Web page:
Crowdfunding donors value their personal connection to the projects they support and the ability to highlight causes that might not get much attention from established charities.
3% of American adults have created their own online fundraising project.
“I have to see a specialist in Florida from Maryland. There were expensive tests that I had to pay out of pocket, traveling expenses and 10 days hotel costs. Yes, I met my goal. Support was mostly from family & friends.”
“I’m a teacher and used GoFundMe to get updated technology (Chromebooks) for my classroom. I met the goal relatively quickly through donations by parents and other community members.”
“Found a stray puppy with a broken hip that needed surgery. The goal was to raise enough money to get the puppy the surgery. And yes thankfully raised enough money, I got the puppy the surgery and found her a wonderful home to live in!”
“To raise money to help my mother in law pay for a seeing-eye dog. We met the goal.”
“A good friend had just gotten engaged and was moving to live with his fiancée. He couldn’t afford to go on our annual guy’s boat trip so we all chipped in via GoFundMe to pay for his trip and make it his bachelor party.”
“I created a profile on GoFundMe today to help me pay for a trip around Europe this upcoming December. I don’t have enough to pay for all of my hostels and thought I could give this a try.”
“To help my family get a vehicle because ours died and we need one for my son who has autism and other medical problems. No we did not meet our goal.”
“My band raised money to record an album, with varying rewards for donors. We did meet our goal, and it was great!”
“My husband and I run a recording studio. We have done two Kickstarters to raise money for artists to record albums. First was [$5,000] and was not successful. The second was [$8,000] and was successful. It is dependent on how much effort the artist invests in the project as well as the size and activity of their social circles.”
“I’ve run several projects. Each was a short-run collection of memorabilia of interest to fans of H.P. Lovecraft. All three projects met their funding goals.”
“I did it twice; once to help a small restaurant get money for flood repairs, and once to help my daughter raise enough money to go to Disneyland with her school choir. We met the goal for my daughter, but not the goal for the restaurant.”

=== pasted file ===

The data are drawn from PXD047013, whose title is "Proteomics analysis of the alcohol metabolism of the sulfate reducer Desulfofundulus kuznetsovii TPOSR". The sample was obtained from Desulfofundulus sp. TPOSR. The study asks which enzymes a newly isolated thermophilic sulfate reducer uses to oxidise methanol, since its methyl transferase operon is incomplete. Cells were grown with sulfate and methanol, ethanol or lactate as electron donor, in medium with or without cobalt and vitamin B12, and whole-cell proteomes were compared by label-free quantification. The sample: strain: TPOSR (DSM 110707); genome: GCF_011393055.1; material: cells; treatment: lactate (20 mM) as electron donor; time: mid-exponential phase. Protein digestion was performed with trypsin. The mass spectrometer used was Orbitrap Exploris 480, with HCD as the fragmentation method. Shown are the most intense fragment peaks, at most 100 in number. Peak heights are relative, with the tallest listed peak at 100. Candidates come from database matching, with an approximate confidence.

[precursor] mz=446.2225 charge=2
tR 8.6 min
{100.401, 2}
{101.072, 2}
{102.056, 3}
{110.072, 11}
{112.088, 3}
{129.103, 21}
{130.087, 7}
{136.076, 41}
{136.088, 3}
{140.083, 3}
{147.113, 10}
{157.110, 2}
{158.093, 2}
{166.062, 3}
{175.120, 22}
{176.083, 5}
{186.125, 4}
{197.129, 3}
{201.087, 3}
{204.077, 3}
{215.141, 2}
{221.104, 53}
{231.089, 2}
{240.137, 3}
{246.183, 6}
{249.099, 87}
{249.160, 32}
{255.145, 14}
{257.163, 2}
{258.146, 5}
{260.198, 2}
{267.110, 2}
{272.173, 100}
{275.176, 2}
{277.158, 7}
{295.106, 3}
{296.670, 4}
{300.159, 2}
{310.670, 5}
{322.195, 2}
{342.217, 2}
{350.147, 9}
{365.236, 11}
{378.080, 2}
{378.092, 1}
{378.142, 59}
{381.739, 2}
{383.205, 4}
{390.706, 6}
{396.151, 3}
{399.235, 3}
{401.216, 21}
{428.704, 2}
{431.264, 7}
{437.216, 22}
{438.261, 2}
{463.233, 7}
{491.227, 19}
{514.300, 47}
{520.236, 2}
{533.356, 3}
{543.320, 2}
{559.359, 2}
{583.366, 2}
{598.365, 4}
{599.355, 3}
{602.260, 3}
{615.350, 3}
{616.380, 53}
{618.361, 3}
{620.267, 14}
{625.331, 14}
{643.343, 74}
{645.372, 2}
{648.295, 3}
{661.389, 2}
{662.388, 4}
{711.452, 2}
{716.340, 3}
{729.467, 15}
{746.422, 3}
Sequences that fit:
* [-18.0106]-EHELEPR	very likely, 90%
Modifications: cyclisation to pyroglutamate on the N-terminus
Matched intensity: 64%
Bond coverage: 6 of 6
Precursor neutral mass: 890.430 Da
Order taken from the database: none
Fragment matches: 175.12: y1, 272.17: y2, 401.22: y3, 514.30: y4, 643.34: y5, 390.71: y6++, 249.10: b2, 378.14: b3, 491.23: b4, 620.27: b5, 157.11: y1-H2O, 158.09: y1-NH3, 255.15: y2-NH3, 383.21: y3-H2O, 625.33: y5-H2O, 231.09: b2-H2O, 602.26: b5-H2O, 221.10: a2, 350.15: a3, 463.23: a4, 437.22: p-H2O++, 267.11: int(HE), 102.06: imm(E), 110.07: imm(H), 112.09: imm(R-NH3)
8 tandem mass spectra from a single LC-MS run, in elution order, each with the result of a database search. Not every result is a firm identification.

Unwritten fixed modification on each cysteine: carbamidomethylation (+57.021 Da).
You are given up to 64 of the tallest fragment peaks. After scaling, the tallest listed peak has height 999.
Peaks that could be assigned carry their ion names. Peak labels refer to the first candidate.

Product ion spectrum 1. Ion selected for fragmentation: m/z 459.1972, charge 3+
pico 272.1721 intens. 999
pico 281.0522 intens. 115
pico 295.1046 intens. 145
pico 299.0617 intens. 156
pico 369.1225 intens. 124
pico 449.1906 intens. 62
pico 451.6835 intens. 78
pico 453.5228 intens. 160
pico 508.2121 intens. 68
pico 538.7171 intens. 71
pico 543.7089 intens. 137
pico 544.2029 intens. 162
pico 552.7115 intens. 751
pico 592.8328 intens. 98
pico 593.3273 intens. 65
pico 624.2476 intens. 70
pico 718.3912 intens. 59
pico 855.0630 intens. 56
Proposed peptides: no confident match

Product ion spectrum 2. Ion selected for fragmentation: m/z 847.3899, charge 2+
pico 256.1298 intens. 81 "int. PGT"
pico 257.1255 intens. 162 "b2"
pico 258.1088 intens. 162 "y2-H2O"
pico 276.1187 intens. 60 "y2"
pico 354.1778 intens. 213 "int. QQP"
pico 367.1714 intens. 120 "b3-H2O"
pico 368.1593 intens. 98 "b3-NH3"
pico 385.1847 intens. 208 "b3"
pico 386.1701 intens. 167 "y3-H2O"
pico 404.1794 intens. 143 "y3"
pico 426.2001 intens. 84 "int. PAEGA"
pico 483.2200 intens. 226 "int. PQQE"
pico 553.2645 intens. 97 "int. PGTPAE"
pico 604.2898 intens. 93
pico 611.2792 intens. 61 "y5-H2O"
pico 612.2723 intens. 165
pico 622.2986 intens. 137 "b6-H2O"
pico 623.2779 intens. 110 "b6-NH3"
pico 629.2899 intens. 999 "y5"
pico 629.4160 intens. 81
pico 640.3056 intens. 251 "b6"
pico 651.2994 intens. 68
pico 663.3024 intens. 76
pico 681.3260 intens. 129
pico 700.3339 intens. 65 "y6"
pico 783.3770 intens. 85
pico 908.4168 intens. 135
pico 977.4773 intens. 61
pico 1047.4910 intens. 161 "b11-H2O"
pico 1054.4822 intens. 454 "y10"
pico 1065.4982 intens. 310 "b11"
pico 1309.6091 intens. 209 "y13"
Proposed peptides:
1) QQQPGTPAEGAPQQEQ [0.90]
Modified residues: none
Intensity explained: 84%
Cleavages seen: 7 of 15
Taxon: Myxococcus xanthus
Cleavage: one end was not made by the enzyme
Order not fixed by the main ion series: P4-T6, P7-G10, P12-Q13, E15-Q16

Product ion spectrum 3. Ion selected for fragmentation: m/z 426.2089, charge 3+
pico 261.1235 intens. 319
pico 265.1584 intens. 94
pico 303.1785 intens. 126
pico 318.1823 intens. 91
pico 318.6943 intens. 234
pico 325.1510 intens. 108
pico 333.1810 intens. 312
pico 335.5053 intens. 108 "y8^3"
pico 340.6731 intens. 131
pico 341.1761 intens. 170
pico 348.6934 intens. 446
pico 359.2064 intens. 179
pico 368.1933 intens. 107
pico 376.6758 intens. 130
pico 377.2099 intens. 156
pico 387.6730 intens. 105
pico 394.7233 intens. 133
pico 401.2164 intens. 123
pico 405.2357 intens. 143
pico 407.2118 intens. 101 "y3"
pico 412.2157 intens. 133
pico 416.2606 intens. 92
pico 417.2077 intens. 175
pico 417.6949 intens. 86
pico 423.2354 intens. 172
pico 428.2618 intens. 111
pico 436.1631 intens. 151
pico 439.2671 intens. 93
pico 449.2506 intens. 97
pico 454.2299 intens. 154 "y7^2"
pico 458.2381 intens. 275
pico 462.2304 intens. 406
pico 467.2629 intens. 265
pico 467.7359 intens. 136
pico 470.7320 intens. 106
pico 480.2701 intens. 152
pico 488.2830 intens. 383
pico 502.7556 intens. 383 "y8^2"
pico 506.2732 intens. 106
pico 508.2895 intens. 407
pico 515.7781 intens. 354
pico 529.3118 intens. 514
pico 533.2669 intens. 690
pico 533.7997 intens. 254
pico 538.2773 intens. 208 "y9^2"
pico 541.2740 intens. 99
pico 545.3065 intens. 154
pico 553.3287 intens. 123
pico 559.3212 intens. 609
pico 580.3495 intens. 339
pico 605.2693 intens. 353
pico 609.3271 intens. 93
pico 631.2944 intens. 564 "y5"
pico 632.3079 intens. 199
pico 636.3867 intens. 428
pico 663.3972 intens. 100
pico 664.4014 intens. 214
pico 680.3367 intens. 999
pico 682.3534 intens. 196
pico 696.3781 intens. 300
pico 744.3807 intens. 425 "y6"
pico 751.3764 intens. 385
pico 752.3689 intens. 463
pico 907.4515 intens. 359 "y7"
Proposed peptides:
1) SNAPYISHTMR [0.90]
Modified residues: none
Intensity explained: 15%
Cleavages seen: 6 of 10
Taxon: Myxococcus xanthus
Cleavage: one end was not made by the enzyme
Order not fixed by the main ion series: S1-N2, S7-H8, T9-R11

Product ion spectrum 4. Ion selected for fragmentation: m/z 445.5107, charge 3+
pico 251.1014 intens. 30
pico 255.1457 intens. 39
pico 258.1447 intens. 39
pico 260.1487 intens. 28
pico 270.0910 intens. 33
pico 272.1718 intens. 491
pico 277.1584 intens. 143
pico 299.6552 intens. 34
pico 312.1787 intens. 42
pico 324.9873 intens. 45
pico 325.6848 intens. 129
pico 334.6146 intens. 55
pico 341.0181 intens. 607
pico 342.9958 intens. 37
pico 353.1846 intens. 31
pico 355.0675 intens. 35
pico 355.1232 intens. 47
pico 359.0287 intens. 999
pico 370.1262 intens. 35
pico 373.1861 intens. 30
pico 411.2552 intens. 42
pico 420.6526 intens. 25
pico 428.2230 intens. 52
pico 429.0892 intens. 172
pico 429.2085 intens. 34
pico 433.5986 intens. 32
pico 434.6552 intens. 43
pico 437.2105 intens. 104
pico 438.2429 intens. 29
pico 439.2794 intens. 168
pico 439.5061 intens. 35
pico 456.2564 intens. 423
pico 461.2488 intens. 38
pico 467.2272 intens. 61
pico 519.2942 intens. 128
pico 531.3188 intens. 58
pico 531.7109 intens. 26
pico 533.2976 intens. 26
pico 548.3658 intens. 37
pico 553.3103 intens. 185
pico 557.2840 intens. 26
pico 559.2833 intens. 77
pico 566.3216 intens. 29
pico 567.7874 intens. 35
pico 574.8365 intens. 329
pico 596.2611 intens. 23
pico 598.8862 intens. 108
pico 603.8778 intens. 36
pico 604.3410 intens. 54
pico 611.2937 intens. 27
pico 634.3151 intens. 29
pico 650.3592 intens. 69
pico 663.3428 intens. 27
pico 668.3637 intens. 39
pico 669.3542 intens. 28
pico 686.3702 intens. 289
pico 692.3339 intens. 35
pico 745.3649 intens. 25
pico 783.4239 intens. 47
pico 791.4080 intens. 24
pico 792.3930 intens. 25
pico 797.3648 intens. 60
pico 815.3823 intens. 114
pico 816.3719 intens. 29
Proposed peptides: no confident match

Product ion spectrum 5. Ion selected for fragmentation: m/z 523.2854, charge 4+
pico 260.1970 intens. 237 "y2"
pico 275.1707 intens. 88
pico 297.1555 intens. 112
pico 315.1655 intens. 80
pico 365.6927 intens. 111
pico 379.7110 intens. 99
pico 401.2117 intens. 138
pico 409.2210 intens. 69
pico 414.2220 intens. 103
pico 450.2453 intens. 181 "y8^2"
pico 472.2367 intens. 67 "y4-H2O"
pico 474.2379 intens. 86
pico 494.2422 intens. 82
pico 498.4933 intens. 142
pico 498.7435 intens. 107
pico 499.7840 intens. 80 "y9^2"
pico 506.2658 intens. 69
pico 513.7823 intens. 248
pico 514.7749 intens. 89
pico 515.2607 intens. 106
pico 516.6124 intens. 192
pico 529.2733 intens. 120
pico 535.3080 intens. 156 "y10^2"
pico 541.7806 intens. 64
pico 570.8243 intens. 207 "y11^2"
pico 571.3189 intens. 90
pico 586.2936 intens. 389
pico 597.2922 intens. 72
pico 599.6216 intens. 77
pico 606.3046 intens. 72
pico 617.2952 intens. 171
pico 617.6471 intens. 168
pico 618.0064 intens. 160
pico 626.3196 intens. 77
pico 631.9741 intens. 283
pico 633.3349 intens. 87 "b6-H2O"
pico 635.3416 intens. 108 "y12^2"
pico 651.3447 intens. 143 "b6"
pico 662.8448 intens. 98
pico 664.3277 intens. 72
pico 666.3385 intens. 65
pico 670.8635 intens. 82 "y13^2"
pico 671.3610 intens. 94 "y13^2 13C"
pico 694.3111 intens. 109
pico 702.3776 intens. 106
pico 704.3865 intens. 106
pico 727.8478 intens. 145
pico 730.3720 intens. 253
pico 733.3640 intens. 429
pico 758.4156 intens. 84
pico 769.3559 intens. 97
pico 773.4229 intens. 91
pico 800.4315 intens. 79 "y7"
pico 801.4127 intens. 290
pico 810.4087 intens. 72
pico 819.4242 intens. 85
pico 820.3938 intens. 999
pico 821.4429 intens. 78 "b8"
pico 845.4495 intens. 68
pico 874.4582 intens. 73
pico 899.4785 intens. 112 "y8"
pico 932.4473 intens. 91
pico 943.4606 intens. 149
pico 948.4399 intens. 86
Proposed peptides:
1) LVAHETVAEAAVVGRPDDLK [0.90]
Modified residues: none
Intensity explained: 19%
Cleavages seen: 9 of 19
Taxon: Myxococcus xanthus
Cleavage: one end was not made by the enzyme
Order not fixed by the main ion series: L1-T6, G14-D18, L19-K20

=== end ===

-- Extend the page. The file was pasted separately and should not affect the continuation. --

“I work in nonprofit development and marketing. It was for a few clients of mine and it took about 30 minutes to enter all of the content. The goals were between $1,000 – $10,000. Some were met and others were not for a variety of reasons.”
“It was to benefit feminist conference organized by a volunteer collective. We raised several thousand dollars. It was successful.”
“To fund a business startup idea based out of a college project. We were fully funded and ran the business for the semester.”
“I am a foster parent and was raising money for a larger vehicle to support our family. I did not meet the goal, but did get quite a bit of money. Around $3,000.”
“I raised $5,000 for the earthquake victims of Nepal. No, I did not reach my goal but was able to provide money to five different ministries including an orphanage.”
“The goal was to fund a summer intensive for my daughter. It was a good way to get exposure but for the most part it was family who contributed and we didn’t completely meet our goal. We came close enough though and did much better than when we held fundraisers locally where there was a lot of labor and expense going in with a less than stellar payoff. If I were to do it again, I think I’d want to not just ask for money but have the ability to give something back to the donors for helping us (some kind of reciprocity) … it may have created happier donors and made me feel like I did something tangible to say thank you.”
“I wanted help getting down to CA to be with my dog when she passed away but I had no means to get there myself. My goal was only $375 but I did not get a single donation. Therefore I did not reach my goal.”
“My grandfather passed away, I needed help with funeral. I didn’t earn a dime. This was a waste of my time and hope.”
“My sister died and we didn’t have enough money for a grave plot and headstone near my mom and grandparents at forest lawn but I didn’t get any contributors.”
“Needed money for a used car. Started a GoFundMe account. People made fun of me on GoFundMe. I had to wait months to save money like most people do. I did not get any money.”